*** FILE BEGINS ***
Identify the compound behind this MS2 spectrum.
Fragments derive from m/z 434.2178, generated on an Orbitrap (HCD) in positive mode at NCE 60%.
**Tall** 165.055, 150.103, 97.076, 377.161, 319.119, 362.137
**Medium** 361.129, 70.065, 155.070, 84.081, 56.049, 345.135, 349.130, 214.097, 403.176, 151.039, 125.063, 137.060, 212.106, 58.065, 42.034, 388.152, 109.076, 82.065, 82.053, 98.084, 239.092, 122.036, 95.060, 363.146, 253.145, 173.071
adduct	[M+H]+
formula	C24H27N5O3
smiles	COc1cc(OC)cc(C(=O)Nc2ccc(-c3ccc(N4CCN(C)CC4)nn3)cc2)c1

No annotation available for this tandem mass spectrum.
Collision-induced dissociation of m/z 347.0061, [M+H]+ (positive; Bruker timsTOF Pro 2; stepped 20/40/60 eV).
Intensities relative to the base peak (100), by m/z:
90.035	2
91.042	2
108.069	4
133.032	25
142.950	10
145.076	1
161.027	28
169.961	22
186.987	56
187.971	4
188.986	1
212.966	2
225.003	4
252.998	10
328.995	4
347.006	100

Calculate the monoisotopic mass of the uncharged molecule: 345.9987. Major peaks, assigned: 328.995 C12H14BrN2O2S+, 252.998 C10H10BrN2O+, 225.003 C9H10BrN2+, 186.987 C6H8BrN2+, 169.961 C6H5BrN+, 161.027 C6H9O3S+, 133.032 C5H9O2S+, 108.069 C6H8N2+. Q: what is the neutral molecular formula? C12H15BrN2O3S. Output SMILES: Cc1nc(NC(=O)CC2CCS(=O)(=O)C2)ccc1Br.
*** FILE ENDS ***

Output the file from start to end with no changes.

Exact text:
Identify the compound behind this MS2 spectrum.
Fragments derive from m/z 434.2178, generated on an Orbitrap (HCD) in positive mode at NCE 60%.
**Tall** 165.055, 150.103, 97.076, 377.161, 319.119, 362.137
**Medium** 361.129, 70.065, 155.070, 84.081, 56.049, 345.135, 349.130, 214.097, 403.176, 151.039, 125.063, 137.060, 212.106, 58.065, 42.034, 388.152, 109.076, 82.065, 82.053, 98.084, 239.092, 122.036, 95.060, 363.146, 253.145, 173.071
adduct	[M+H]+
formula	C24H27N5O3
smiles	COc1cc(OC)cc(C(=O)Nc2ccc(-c3ccc(N4CCN(C)CC4)nn3)cc2)c1

No annotation available for this tandem mass spectrum.
Collision-induced dissociation of m/z 347.0061, [M+H]+ (positive; Bruker timsTOF Pro 2; stepped 20/40/60 eV).
Intensities relative to the base peak (100), by m/z:
90.035	2
91.042	2
108.069	4
133.032	25
142.950	10
145.076	1
161.027	28
169.961	22
186.987	56
187.971	4
188.986	1
212.966	2
225.003	4
252.998	10
328.995	4
347.006	100

Calculate the monoisotopic mass of the uncharged molecule: 345.9987. Major peaks, assigned: 328.995 C12H14BrN2O2S+, 252.998 C10H10BrN2O+, 225.003 C9H10BrN2+, 186.987 C6H8BrN2+, 169.961 C6H5BrN+, 161.027 C6H9O3S+, 133.032 C5H9O2S+, 108.069 C6H8N2+. Q: what is the neutral molecular formula? C12H15BrN2O3S. Output SMILES: Cc1nc(NC(=O)CC2CCS(=O)(=O)C2)ccc1Br.